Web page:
Nothing says Halloween like sticky candy and scary films.
So this year, we’ve pulled together a bag of delicious horror and delightful chills—films that deliver a good old-fashioned scare in some truly innovative ways.
You Won’t Be Alone
In You Won’t Be Alone, Goran Stolevski rediscovers humanity in horror. Stolevski told IndieWire, “I wanted to take a horror premise and treat it as I would anything that’s sort of driven by characters and feelings.” Set in 19th century Macedonia, the film follows Nevena (Sara Klimoska), a young woman who was kidnapped as an infant and raised in isolation by a local witch, old Maid Maria (Anamaria Marinca). As an adult, Nevana learns about the world by taking over the bodies of strangers, a terrifyingly violent act that produces a sense of wonder and beauty. Heralded by IndieWire as “among the best horror debuts in years,” You Won’t Be Alone rewrites the rules of terror by providing, according to The Guardian, “a shockingly great horror movie that cleverly differentiates itself from umpteen other productions involving witches and forests visited by the damned.”
The Little Stranger
In adapting Sarah Waters’ acclaimed novel, The Little Stranger, Lenny Abrahamson transforms the haunted house story into a meditation on history and class. In 1948, Dr. Faraday (Domhnall Gleeson) is called to the once-great Hundreds Hall to attend to a sick maid but discovers instead an aristocratic family and its estate in ruins. The daughter (Ruth Wilson) struggles to maintain the household. Her brother (Will Poulter) is greatly injured from the war, and their mother (Charlotte Rampling) hears voices in the walls. Is their home haunted by malevolent spirits or crushed by history? Rather than blame things that go bump in the night, Abrahamson told The Journal, “I took seriously the story and the characters….I thought, ‘Let’s believe the character is having these experiences.’” In the end, he creates, according to The Independent, “a ghost story in which politics, class and money are the most frightening elements [and] the terror is in the minds of the protagonists.”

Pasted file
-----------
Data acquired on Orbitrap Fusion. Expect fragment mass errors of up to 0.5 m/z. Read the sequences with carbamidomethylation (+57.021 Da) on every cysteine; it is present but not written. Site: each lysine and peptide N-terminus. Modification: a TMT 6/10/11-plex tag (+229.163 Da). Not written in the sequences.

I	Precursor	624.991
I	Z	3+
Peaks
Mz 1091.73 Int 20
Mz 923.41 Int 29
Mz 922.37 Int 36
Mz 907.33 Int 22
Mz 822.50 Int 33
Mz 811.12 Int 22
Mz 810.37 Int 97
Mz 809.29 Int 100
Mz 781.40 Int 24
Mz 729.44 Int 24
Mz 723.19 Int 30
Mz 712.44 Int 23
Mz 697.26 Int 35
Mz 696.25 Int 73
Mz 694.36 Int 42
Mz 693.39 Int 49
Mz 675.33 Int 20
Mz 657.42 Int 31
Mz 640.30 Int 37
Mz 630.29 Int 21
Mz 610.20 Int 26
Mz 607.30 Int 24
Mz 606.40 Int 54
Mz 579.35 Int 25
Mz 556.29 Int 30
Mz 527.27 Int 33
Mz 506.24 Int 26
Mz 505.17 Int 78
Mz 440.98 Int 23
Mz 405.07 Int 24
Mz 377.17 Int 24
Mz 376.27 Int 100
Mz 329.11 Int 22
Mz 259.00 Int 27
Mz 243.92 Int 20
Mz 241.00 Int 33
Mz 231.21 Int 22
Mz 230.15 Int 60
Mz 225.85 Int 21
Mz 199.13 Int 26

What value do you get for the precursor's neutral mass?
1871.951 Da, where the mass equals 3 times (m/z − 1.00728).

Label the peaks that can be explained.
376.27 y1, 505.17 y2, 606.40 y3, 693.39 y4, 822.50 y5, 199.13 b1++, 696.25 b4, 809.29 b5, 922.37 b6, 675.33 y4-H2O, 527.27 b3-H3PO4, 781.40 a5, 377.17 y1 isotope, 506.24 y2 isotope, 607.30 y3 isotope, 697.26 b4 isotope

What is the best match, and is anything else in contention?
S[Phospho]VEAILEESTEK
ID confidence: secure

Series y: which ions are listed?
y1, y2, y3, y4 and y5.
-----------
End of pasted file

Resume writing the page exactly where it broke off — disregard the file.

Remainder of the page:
In her shocking debut feature Raw, Julia Ducournau made cannibalism both touching and terrifying. A young vegan attending veterinarian college (Garance Marillier) discovers through a series of unexpected events a hunger for one of Western civilization’s greatest taboos. Ducournau’s use of body horror opens up profound questions about human experience. The tale’s horrific details, Ducournau tells Film School Rejects, “provide a promise of equality, because in the end we are all like this in our intimacy.” Rolling Stone calls the film “a modern horror masterpiece,” and MTV writes that “Ducournau has made a beautiful film about terrible horrors.”
In Come Play, Jacob Chase takes our fear of monsters who lurk in the shadows into the digital age. When Oliver (Azhy Robertson), a non-verbal child with autism downloads an app called Misunderstood Monsters, Oliver and his mother (Gillian Jacobs) discover that monster’s desire to make friends is more threatening than inviting. Connecting to the terror of being alone, Chase tells Sci-Fi Now how he explored the “thematic tie between the loneliness that we feel anytime and the loneliness we can also feel when we’re using our devices.” In doing so, he makes old monsters new again. For Daily Journal, “Come Play is a smart horror film…making a few pointed jabs at our social dependency on electronics and the dangers within.”
With Thirst, Park Chan-wook gives the vampire story a spiritual edge. A young priest (Song Kang-ho) is turned into a vampire when an experimental medical trial goes horribly wrong. But rather than give himself over to the dark side, the holy man seeks to connect his two sides. “I wanted to tell the story of a character who…is torn between these two different worlds, and about the dilemmas that creates,” Park tells Electric Sheep. As imaginatively and appropriately gory as any vampire film, Thirst also provides, writes the Los Angeles Times, “a rumination on morality and mortality that is not at all deadly, but funny and profound and at times intensely erotic.”